One of the most disturbing (but unsurprising) aspects of the study was the reproduction of silence within social systems. All study participants reported some silencing from various structures when they had attempted to speak of their experience of racism or racial injustice. Chronic experiences of denial and dismissal were reported from various structures, from schools to the police to mental health services. Those participants who had had therapy reported encountering hostility and refusal to engage with racism from their therapists and at times some pathologising (e.g. being accused of paranoia). As a result, those participants eventually decided not to bring up racism to therapy particularly with white therapists or stop therapy. It is important to note that although most participants expressed a preference for black mental health professionals, blackness alone had not guaranteed non-Eurocentric & race erasing interventions and one participant in particular, spoke of a black therapist treating them in a racially oppressive manner.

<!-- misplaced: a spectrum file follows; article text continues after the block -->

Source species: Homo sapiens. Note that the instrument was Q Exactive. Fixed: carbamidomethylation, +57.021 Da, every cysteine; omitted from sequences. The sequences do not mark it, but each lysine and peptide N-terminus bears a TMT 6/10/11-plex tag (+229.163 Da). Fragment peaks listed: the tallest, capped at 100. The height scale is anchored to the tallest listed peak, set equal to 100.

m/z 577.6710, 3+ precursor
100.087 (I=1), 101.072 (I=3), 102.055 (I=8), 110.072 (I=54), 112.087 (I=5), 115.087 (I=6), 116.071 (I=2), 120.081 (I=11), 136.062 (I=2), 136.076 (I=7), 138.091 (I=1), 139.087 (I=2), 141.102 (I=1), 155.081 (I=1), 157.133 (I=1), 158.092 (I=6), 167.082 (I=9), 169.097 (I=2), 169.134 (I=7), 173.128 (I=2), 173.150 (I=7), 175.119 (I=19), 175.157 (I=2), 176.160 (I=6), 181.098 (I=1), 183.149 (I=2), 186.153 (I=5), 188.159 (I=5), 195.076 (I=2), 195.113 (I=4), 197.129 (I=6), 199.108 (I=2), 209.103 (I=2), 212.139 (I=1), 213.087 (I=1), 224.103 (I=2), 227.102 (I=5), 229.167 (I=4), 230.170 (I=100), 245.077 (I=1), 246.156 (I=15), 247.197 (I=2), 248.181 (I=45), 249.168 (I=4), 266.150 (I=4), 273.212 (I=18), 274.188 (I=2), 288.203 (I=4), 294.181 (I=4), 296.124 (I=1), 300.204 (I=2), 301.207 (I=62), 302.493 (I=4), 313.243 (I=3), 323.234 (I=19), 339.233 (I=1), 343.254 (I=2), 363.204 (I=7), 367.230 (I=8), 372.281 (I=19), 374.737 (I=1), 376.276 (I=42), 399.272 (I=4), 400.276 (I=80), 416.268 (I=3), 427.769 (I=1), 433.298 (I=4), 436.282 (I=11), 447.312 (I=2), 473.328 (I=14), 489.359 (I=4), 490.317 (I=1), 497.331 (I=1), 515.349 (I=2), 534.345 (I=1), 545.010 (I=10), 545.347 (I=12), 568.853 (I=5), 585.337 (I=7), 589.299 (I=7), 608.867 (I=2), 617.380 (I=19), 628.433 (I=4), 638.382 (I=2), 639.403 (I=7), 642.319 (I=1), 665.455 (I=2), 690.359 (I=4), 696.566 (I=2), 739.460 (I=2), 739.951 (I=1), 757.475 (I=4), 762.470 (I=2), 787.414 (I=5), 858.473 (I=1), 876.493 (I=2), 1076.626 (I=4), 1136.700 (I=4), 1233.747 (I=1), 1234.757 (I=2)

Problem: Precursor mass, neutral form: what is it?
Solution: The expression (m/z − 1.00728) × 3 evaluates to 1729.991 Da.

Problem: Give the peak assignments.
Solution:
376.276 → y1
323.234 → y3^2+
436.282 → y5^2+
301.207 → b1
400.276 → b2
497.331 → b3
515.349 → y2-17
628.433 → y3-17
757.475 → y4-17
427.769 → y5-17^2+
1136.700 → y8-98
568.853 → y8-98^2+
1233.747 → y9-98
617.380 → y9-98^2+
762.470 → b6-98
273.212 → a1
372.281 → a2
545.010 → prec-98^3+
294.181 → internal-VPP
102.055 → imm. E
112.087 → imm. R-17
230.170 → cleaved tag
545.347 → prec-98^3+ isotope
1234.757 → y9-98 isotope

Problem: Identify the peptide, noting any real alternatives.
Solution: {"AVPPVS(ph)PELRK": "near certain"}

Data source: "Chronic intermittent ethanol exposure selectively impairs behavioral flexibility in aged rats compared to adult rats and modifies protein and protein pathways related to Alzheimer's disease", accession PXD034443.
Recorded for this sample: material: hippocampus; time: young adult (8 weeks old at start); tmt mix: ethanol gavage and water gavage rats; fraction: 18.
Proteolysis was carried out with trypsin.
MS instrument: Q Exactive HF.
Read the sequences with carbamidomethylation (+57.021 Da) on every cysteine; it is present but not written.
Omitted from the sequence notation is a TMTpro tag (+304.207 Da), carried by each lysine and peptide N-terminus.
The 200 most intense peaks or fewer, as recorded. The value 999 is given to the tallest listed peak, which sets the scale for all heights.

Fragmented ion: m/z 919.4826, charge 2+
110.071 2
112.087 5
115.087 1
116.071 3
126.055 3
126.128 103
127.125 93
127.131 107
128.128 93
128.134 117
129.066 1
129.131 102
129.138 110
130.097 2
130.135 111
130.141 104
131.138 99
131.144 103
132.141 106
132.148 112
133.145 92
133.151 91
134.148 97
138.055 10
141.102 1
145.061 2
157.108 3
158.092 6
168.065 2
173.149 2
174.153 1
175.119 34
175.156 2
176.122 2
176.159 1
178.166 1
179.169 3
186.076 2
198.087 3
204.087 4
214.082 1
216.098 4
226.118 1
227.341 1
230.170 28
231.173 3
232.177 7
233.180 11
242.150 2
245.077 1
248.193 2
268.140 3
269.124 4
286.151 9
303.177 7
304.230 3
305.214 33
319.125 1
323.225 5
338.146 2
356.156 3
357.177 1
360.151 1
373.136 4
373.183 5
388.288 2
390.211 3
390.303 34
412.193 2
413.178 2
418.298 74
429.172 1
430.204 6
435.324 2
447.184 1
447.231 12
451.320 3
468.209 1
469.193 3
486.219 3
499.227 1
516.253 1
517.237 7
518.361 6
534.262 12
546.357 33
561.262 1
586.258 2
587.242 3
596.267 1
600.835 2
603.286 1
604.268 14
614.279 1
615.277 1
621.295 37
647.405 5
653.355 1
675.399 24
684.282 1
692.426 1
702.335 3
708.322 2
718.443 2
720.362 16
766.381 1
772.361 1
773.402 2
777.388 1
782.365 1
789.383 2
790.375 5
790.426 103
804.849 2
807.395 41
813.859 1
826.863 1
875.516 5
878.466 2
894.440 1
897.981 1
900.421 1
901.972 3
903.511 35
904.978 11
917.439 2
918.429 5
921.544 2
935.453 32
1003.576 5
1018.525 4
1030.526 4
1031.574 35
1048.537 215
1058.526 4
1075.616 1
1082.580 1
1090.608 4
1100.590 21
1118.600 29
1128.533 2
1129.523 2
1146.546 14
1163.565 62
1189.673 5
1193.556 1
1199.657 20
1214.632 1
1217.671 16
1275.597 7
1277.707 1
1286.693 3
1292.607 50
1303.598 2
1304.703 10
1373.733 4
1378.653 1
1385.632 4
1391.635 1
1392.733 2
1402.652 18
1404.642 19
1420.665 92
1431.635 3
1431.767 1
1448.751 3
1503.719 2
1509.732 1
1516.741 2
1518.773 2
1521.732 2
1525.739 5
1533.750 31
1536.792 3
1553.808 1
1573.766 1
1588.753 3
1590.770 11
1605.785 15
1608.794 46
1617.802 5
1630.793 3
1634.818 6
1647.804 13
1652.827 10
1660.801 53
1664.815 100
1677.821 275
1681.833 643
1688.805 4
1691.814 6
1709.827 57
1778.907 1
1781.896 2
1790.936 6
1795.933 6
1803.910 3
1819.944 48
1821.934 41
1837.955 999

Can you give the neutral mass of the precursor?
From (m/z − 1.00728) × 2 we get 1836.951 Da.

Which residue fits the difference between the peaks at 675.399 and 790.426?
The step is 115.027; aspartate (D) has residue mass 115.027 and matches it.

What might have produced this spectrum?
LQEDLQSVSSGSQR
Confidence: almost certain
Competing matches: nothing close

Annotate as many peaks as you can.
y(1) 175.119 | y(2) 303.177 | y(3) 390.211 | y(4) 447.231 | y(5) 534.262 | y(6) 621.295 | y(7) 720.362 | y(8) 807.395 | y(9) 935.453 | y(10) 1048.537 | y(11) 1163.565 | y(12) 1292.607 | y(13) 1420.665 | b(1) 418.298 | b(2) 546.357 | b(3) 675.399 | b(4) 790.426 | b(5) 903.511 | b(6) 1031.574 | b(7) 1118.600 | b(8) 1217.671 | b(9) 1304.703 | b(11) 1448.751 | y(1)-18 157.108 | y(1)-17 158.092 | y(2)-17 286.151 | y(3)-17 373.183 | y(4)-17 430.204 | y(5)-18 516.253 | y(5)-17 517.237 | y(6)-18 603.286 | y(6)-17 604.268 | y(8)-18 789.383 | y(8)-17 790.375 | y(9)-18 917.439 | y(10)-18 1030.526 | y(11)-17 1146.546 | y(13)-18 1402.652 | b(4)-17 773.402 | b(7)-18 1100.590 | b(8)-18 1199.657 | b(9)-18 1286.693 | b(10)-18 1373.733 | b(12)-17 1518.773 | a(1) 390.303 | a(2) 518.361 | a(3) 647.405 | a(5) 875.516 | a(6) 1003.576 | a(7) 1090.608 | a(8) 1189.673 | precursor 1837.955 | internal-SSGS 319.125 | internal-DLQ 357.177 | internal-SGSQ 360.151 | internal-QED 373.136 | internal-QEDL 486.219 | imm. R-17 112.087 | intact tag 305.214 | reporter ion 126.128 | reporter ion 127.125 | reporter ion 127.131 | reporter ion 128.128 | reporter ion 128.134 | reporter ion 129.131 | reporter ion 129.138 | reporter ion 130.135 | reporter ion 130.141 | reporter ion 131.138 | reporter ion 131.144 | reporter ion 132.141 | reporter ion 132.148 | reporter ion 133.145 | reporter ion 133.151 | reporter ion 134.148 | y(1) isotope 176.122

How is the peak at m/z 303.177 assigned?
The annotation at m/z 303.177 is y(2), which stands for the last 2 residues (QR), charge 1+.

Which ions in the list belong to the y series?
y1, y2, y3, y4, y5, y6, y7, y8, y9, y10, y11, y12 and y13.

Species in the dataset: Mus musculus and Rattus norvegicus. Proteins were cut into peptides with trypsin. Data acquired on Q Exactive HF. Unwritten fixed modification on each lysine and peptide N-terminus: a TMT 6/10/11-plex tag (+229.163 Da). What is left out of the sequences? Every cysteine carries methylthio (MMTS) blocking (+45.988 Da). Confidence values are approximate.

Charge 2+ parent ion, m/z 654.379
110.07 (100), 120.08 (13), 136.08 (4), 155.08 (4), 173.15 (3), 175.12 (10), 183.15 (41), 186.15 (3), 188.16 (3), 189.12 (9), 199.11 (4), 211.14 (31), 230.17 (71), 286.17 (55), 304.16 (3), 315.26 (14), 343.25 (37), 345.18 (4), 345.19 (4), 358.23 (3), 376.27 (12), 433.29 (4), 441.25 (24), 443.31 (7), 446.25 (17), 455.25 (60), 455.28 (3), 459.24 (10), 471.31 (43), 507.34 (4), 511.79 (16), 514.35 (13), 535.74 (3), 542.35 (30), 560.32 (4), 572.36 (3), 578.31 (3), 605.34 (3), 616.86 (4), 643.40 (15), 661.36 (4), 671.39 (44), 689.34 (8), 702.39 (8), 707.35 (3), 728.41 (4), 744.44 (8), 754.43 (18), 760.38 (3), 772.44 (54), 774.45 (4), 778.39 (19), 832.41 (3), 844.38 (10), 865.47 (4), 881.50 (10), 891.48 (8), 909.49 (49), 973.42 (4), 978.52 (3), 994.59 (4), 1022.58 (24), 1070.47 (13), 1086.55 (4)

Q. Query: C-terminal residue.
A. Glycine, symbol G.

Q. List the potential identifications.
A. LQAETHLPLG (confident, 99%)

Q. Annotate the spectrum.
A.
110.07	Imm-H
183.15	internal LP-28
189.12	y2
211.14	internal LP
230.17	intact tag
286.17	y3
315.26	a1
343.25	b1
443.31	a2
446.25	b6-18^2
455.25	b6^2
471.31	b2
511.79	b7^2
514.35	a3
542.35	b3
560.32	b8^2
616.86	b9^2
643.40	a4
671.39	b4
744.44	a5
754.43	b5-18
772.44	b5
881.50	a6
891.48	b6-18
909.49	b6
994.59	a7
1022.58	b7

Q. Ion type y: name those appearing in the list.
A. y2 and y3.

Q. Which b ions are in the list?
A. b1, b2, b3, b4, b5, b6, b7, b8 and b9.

5. Healing and growth
This theme centres what participants found helpful to support themselves with their experience of racial injustice or in what allowed in the participants, a sense of growth or psychological ‘resilience’ to racial injustice and racism.
Stopping appeasing or centring whiteness
All participants described a process of becoming more assertive and unapologetic in their blackness and this being a fundamental shift from attempting to appease whiteness in order to survive. This involved for participants, learning about their history, developing a stronger ethnic identity, becoming less compromising around their racialised experiences and centering their own needs, often it appears, triggering retaliation and hostility from white people or systems.
Connecting with other black people